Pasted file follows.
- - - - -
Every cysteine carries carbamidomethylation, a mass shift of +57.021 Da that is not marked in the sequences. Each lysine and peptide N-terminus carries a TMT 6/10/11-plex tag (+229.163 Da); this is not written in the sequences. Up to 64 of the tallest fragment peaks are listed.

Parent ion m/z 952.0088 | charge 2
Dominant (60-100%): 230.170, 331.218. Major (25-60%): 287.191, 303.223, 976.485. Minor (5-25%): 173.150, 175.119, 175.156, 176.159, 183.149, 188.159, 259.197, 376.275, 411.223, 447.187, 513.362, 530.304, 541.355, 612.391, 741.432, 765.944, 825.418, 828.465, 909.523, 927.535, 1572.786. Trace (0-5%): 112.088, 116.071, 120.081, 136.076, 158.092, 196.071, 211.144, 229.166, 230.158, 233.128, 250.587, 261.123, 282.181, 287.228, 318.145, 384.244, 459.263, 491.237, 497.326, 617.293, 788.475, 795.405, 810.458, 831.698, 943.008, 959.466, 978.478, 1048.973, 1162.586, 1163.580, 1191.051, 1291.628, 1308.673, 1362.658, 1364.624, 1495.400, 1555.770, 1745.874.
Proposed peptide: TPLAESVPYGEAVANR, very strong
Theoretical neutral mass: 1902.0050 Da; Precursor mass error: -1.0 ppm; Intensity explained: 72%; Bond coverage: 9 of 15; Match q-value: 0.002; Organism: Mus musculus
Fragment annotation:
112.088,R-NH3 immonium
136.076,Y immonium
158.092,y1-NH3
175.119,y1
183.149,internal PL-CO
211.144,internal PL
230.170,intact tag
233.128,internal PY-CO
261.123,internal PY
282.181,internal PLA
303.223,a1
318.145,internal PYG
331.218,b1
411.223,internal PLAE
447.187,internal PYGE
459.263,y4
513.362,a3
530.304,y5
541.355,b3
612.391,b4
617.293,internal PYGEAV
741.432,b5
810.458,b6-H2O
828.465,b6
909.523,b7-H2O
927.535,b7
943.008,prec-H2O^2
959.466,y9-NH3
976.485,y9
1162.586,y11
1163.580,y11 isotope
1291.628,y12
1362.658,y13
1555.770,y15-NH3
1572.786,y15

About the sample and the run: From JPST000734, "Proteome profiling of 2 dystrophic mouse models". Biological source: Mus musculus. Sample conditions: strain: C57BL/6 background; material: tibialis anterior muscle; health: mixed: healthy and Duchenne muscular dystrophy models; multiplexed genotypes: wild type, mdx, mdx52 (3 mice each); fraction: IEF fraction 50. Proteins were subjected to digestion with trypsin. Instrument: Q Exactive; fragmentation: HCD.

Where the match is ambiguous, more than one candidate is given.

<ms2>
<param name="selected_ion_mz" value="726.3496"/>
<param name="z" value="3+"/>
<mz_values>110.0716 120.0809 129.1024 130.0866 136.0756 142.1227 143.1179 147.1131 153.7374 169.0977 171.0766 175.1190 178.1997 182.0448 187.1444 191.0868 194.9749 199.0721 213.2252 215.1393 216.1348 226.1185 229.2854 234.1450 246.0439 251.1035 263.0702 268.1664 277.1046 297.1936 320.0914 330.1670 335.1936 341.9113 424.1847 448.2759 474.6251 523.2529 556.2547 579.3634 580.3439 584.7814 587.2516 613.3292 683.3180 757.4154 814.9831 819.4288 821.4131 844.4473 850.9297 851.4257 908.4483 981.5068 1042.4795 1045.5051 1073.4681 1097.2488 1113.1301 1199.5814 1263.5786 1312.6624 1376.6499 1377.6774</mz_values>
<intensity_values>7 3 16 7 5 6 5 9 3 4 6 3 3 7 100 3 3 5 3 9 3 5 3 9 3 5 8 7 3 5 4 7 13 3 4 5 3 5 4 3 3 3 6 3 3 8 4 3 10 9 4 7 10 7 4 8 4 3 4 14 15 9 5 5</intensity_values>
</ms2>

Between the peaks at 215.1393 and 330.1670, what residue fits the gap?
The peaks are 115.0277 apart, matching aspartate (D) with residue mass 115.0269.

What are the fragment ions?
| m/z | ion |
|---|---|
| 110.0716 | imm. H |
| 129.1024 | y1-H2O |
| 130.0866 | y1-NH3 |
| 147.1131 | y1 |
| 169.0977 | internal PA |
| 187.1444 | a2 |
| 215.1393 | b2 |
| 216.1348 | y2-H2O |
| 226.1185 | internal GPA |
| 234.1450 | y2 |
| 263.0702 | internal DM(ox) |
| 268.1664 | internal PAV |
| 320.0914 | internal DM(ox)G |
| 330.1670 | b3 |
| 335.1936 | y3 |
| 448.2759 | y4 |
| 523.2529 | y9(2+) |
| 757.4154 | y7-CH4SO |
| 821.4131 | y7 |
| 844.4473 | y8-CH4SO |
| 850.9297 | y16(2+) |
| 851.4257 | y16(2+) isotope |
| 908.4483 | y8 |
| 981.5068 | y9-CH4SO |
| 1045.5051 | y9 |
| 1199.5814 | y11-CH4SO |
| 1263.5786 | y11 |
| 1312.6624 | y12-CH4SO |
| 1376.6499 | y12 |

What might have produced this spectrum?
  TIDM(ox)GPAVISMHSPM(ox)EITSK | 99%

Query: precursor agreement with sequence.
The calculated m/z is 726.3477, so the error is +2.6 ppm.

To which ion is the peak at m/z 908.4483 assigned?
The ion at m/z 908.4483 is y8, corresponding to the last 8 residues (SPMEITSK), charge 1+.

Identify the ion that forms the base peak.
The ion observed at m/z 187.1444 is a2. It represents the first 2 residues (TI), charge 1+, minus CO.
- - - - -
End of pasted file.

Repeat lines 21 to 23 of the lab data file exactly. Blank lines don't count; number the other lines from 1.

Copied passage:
447.187,internal PYGE
459.263,y4
513.362,a3